As it was said, Saturday, under those conditions, is a very special day for that church. It is when the Sabbath School takes place, involving all the baptized and the school members, the ones who are interested in it and future baptism supporters (Oliveira Filho, 2004). In the Sabbath school, the church benches are divided into classrooms and each classroom has a teacher responsible for leading the study of the day. Pedro guided us towards the church benches which represented his reference classroom and he introduced us as visitors, which is a distinct category from church members and from the ones who are baptized, easily recognizable by the organization form. The experience let evident the proselytism and the welcome form of the religion. After a while spent in the church, we received several notes with welcome words and invitations to study the Bible.

The practice of "Gospel preaching" to other people is shared by Pedro, who, as the other members, plays an important role in the church. The importance of each member of the church, as well as the explanation about the transformation notion within the Adventist symbolic universe, is referred in the following extract of the parish priest's interview:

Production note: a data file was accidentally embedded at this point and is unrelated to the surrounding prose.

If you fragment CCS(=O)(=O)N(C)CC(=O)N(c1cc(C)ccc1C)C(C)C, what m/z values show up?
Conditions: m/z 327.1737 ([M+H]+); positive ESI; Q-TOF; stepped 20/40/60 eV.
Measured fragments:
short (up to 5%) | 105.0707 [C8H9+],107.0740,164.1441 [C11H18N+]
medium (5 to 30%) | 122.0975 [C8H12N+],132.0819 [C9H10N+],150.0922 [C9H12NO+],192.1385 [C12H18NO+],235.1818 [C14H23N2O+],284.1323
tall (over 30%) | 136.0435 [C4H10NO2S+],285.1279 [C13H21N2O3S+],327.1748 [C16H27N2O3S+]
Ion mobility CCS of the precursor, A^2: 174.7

Then, the church's role today is preaching the Gospel of Jesus Christ that we believe in. It is is the only way the human beings have to meet eternal salvation. Logically, any other kind of group can help a person to recover; we believe that it can happen. However, we believe that Jesus Christ is enough. In Psalm 23 He says: "The Lord is my shepherd, I shall not want." So we understand that Jesus Christ, when He gets into a person's life, that person's life is transformed. And as the reason of all problems, even health problems, the starting point is in the mind, we believe that a mentally health person, transformed by the power of the Holy Spirit, understanting the ethics and the moral aspects which are presented in the Bible, that person can find not only a way, a cure for his own soul, for his mind, as well as that person can help other people as well. [...] We should use all the time we can afford for our family, for our well-being, but also for the progress of God's work here on Earth, for preaching the Gospel.